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Working It Out (WIO) History - Getting It Bent


Working It Out (WIO) is a Tasmanian sexuality, gender and intersex status service that provides support and services for lesbian, gay, bisexual, transgender, intersex and queer (LGBTIQ+) Tasmanians, and education and training programmes to schools, workplaces, government and non-government organisations.

Written by Julian Punch, President, Rainbow Communities Tasmania Inc.;

LGBTIQ+ / Human Rights Activist


It is important to record the beginnings of WIO, including the initial funding and advocacy that were the beginnings of the organisation. WIO was launched early in 1994 and had a special support base in Tasmania's northwest.


For more than 40 years, the Foundation for Young Australians (FYA) has backed young people and youth-led initiatives to create change, including Working it Out in Tasmania and Outlink as a National support body. The beginnings of FYA may be traced back to the 1977 launch of the Queen’s Trust for Young Australians, as well as the 1988 establishment of the Australian Youth Foundation (AYF). These two prominent charities merged in 1999 to form the Foundation for Young Australians - a bigger, more powerful force for young people with an invested base of $30 million.


After being recruited by Human Rights Commissioner, Brian Burdekin in 1991, Julian Punch was appointed as Governor of the AYF in 1992 and worked as a volunteer for eight years on a number of national projects set up by the AYF . Julian is a founding board member of the National Children and Youth Law Centre (NCYLC); a member of the management committee of the national project, Young Australians Making the Future Work, and Chairperson of the AYF Housing/Homeless Working Group.

Commissioner Brian Burdekin - Human Rights and Equal Opportunity Commission


In 1994, after Julian and Commissioner Brian Burdekin, as members of the AYF (now the Foundation for Young Australians) travelled around Tasmania to meet with small, informal groups of gay and lesbian people and after listening to their struggles, they proposed funding and the establishment of a support service on the northwest & west coast, where the need was greatest. This proposal to the AYF by a small representative group gained AYF funding from Working It Out for a Tasmanian counselling service for LGBTIQ+ people in those areas.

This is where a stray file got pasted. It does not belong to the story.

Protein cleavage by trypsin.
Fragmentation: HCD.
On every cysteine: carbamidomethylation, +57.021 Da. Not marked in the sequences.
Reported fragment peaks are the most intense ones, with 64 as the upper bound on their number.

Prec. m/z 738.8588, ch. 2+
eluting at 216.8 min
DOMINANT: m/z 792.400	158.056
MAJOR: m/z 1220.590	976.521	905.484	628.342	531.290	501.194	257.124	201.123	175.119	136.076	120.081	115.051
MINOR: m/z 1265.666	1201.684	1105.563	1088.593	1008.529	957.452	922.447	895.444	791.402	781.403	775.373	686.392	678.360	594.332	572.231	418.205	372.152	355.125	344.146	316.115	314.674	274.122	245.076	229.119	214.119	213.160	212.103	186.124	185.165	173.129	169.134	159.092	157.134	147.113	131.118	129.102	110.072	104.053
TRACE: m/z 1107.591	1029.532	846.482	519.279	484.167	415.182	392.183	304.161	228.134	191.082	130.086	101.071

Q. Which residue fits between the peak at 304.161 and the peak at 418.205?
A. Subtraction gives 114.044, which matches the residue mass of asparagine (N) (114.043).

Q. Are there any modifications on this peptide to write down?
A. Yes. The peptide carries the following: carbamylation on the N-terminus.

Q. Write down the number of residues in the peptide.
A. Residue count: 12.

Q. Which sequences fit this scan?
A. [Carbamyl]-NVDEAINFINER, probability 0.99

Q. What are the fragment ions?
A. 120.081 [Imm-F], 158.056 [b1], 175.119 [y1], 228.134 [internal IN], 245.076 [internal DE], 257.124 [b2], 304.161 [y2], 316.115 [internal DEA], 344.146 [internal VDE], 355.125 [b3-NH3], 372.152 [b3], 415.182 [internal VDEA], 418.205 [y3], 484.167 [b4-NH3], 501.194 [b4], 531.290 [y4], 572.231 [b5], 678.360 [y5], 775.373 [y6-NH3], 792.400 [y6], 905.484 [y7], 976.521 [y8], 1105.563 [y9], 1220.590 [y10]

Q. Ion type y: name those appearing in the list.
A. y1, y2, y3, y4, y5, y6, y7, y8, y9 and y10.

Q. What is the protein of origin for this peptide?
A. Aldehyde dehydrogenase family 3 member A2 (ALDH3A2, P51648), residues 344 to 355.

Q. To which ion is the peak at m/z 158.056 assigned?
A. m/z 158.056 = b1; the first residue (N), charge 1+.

Commissioner Burdekin and the AYF Board insisted that the basis of WIO be established and maintained on the northwest & west coast of Tasmania where gay and lesbian discrimination and hate-crime was most prominent, rather than be centralised in Hobart.

To the dismay of Commissioner Burdekin and then Commissioner Chris Sidoti, Foundation Secretary of the Human Rights and Equal Opportunity Commission, which jointly supported the WIO organisation and Outlink, funding of the WIO program was moved to Hobart against the stated mandate of funding for the northwest & west coast of Tasmania.


Commissioner Chris Sidoti -

Human Rights and Equal Opportunity Commission


Most importantly, Commissioner Burdekin and AYF Governor Julian Punch met with the then Tasmanian Premier, Jim Bacon to encourage the Tasmanian government to provide ongoing funding to WIO and legislation change to protect the very vulnerable gay communities. Following the funding, Julian was appointed to the interim committee of the board of management of Outlink, a national project to co-ordinate organisations supporting LGBTIQA+ people experiencing discrimination in rural areas.

Rodney Croome – National Coordinator, Outlink;

LGBTIQ+ / Human Rights Activist


Initially funded as a nine-month project, Rodney Croome was appointed Outlink's Project Co-ordinator. As proposed by Chris Sidoti, the project was launched and funded by the Federal Human Rights Commission in order to build a national network of support and advocacy services for young gay men, lesbians and bisexuals living in rural Australia, to bring individuals and community organisations together to share knowledge, skills and resources, and to have a national voice on issues such as community education, service provision, funding and government policy. In establishing the Outlink organisation, Rodney Croome was appointed as National Coordinator.


It was noted at the time by Commissioner Sidoti that, “Young gays, lesbians and bisexuals living in rural Australia often experience extreme isolation, as well as discrimination, violence, family conflict and a lack of appropriate services". In addition Commissioner Sidoti noted, "These factors place them at a high risk of drug and alcohol abuse, early school leaving, homelessness and suicide. By raising awareness of the needs of lesbian, gay and bisexual rural youth, and by helping them find real solutions to the issues they face, the Outlink project will encourage them to remain involved with their families and communities".

Board member Julian Punch noted that, "The AYF is proud to be a joint sponsor of this most worthwhile project. Outlink will facilitate a variety of initiatives including:

  • education programs for service providers; targeted community awareness campaigns on issues affecting young gay people

  • support and education programs for families and friends of young gay people

  • establishment of peer support groups for young gay people and

  • support for further research and projects in the area of youth sexuality".

Regrettably, the Outlink project failed to gain ongoing funding and subsequently national co-ordination has fractured at states levels.


It is unfortunate, given WIO's initial funding base and support from the people involved in its establishment, that these factors have not led to greater co-ordination and collaboration between WIO, a welfare organisation, and advocacy organisations such as Rainbow Communities Tasmania Inc.

- Julian Punch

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